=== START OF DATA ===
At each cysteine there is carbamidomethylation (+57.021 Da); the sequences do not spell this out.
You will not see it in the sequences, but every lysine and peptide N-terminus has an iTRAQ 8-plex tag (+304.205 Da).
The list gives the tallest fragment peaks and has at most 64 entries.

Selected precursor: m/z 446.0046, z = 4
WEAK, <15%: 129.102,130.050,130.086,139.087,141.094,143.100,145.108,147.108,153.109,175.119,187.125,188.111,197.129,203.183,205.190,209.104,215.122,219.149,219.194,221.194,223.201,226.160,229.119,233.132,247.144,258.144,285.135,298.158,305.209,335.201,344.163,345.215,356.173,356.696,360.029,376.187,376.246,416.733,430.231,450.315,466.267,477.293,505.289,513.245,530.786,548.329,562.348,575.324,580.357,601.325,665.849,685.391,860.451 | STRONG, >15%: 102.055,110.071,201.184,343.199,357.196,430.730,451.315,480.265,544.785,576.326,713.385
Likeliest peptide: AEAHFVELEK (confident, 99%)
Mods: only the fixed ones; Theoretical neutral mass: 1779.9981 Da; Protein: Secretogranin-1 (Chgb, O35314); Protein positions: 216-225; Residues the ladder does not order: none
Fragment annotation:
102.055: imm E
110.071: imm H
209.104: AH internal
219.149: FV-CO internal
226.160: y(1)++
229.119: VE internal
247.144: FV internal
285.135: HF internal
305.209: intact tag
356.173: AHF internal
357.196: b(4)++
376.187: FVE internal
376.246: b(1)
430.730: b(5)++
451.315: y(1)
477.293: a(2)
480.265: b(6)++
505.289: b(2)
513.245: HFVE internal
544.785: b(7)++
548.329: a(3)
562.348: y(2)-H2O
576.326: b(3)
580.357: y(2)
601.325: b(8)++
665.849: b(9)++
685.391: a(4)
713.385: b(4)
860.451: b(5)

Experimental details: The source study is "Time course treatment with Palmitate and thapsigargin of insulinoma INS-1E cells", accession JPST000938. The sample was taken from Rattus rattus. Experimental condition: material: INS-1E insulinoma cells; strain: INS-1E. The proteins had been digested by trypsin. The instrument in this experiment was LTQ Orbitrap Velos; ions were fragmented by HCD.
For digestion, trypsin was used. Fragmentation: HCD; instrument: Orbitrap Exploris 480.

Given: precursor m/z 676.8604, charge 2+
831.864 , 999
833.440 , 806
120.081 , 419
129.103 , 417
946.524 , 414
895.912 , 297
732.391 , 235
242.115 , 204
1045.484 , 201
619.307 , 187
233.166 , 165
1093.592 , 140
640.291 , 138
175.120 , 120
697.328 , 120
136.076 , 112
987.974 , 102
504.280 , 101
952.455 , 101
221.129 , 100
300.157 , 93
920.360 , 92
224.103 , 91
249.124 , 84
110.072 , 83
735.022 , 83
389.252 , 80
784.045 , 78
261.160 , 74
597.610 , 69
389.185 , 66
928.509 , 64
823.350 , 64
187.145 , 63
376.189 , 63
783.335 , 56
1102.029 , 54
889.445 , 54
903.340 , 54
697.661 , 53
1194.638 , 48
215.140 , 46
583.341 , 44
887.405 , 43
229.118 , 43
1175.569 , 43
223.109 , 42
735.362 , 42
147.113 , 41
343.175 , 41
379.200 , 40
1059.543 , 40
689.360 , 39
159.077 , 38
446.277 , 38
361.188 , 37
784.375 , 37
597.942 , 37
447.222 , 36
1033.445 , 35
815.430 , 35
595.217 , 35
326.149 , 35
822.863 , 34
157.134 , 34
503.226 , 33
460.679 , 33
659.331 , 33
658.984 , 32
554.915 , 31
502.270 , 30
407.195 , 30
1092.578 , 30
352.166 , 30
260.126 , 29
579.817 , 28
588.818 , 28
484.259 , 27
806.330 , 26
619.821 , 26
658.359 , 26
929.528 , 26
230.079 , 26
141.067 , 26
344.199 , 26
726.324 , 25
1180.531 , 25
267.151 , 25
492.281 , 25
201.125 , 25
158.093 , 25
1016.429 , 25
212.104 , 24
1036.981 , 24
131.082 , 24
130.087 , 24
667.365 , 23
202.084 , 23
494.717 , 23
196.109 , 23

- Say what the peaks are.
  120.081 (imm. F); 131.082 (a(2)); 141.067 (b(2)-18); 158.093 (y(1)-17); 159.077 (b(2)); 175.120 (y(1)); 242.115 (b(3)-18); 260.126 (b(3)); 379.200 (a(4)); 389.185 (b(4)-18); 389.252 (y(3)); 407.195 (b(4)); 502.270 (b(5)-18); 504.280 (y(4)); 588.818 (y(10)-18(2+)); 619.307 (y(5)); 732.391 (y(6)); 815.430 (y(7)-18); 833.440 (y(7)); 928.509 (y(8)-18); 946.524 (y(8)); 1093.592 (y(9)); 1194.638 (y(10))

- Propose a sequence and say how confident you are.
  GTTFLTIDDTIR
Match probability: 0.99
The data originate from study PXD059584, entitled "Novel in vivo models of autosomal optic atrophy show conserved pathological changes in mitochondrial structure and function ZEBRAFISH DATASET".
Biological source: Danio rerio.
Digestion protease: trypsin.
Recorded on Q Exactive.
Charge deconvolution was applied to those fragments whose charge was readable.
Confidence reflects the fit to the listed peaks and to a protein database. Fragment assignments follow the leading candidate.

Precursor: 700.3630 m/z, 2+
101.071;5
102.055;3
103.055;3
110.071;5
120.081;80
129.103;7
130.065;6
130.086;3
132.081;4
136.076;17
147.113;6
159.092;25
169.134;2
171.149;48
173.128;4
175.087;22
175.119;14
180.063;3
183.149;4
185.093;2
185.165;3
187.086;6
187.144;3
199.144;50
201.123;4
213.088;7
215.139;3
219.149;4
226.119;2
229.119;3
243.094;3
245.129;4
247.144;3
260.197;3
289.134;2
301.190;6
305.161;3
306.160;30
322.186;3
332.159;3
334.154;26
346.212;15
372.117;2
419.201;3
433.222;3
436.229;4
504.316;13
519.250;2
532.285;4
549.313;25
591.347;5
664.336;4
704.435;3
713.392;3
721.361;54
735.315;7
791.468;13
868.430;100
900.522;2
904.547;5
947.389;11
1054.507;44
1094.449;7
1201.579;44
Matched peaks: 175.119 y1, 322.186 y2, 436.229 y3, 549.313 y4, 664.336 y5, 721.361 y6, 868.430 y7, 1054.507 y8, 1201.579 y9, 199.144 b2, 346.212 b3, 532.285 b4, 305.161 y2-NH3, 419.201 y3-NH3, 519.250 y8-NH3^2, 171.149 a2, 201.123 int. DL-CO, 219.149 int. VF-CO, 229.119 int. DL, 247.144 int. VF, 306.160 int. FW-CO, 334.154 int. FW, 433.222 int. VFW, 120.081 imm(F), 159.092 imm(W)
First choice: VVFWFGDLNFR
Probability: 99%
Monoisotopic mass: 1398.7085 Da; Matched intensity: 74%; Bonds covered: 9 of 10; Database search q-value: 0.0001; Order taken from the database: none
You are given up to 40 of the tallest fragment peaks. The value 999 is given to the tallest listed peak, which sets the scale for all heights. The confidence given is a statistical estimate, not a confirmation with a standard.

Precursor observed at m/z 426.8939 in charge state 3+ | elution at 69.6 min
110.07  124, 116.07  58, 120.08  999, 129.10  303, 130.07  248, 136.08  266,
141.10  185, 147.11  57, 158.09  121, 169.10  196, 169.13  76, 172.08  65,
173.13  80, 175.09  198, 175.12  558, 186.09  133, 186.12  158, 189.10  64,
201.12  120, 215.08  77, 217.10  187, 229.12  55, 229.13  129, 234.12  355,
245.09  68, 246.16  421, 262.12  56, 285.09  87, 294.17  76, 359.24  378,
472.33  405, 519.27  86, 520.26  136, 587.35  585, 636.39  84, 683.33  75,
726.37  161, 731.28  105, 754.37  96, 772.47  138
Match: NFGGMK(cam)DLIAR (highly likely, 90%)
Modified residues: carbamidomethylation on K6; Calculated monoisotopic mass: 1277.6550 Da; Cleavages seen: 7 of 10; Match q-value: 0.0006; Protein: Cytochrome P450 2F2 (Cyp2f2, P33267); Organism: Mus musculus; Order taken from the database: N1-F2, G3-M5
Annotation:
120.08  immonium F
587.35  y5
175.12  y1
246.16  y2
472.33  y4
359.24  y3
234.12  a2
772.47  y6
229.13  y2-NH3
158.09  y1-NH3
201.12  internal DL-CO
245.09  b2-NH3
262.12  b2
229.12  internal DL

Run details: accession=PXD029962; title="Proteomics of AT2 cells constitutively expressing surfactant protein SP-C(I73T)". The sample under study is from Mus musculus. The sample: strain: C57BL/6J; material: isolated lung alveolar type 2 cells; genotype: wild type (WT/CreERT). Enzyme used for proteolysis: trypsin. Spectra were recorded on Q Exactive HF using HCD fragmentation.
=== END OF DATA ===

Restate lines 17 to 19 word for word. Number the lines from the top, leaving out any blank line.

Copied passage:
305.209: intact tag
356.173: AHF internal
357.196: b(4)++